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Morgan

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#15 : July 14, 2011, 08:44:35 PM

If that's the case, thank GWB who appointed him.

Biggs3535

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#16 : July 14, 2011, 09:06:09 PM

If that's the case, thank GWB who appointed him.

Ah, so that's why you defend Bernanke.  Now it makes sense.

FYI slugger, Obama appointed him as well.  Change you can believe in.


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#17 : July 14, 2011, 09:13:31 PM

If that's the case, thank GWB who appointed him.

Ah, so that's why you defend Bernanke.  Now it makes sense.

FYI slugger, Obama appointed him as well.  Change you can believe in.

Dang it Biggs you beat me to it but ill just reiterate. How about your boy Obama nominating him again in 09' and approved by a dem controlled Senate Morgan? I here crickets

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#18 : July 14, 2011, 10:43:48 PM

Ron Paul schools Fed Chairman Ben Bernanke once again.

You've got it backwards.

^This^

I respect Paul as a representative. I think he's an honest man in a place that's short on them. But this was political posturing on Paul's part, and Bernanke was spot on with his answers.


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#19 : July 14, 2011, 11:18:19 PM

Are you talking about his deer in a headlight answers? How was he correct in his answers? Do explain.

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#20 : July 15, 2011, 12:19:44 AM

1. Paul begins with trying to tie in the bank bailout to the national debt. Bernanke kindly pointed out that most of the bank bailout money has been paid back. It has not contributed to the national debt.

2. Paul brings up the statistic about if the 5.1 trillion dollars had went to the people rather than the banks to increase consumer spending (Is Paul becoming a Keynesian?). Bernanke kindly pointed out that giving rebates to the constituency is not the job of the Fed. The Fed is a banking regulatory institution. This perhaps would have been a more compelling argument had Paul made it to the congress, not the Fed chief.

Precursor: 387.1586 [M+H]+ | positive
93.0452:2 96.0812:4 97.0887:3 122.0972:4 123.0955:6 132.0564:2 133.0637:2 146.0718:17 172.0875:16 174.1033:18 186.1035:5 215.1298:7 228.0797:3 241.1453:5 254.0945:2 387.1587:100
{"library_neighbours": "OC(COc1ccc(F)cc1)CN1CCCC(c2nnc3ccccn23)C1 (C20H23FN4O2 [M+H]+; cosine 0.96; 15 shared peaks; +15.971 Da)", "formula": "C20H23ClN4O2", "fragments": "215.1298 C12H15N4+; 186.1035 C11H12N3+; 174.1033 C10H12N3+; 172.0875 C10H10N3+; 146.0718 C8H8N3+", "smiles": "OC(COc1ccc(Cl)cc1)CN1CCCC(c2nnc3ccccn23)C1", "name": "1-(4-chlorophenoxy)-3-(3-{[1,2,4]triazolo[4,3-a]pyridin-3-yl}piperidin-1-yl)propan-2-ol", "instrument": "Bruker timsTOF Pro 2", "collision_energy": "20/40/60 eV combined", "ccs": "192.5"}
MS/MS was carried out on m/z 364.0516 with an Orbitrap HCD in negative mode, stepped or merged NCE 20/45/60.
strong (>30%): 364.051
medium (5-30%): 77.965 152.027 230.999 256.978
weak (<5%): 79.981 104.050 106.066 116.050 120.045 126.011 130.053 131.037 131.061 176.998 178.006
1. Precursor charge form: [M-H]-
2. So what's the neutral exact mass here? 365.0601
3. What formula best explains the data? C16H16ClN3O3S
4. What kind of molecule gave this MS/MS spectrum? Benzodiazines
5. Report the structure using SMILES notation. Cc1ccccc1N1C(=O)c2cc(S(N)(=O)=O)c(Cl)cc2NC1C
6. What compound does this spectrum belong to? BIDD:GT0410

3. Paul goes into a mini rant about the Price of gold rising against the dollar. Bernanke kindly points out that the reason the price of gold is rising is BECAUSE the value of the dollar is dropping, causing many to purchase it in order to protect themselves in the face of economic uncertainty. More demand for gold leads to it being valued more. It's self perpetuating.

4. Paul asks if gold is money. Bernanke says no, it's an asset. This is 100% true. I can't go to the supermarket with a gold nugget and buy groceries with it. I can, however, sell that gold nugget, and take the money I make from it to the supermarket to buy groceries. Gold is not money. Money is money. Gold is an asset which can be sold to acquire money.

5. Paul asks why gold, and not diamonds. Bernanke says tradition. This is also 100% correct. It is because of tradition. Nothing more. It could just as easily be diamonds that people are purchasing. Assets are assets. They have monetary value, but neither gold or diamonds are money. $100 worth of gold and $100 dollars worth of diamonds is worth the exact same thing. $100.


Morgan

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#21 : July 15, 2011, 06:49:44 AM

1. Paul begins with trying to tie in the bank bailout to the national debt. Bernanke kindly pointed out that most of the bank bailout money has been paid back. It has not contributed to the national debt.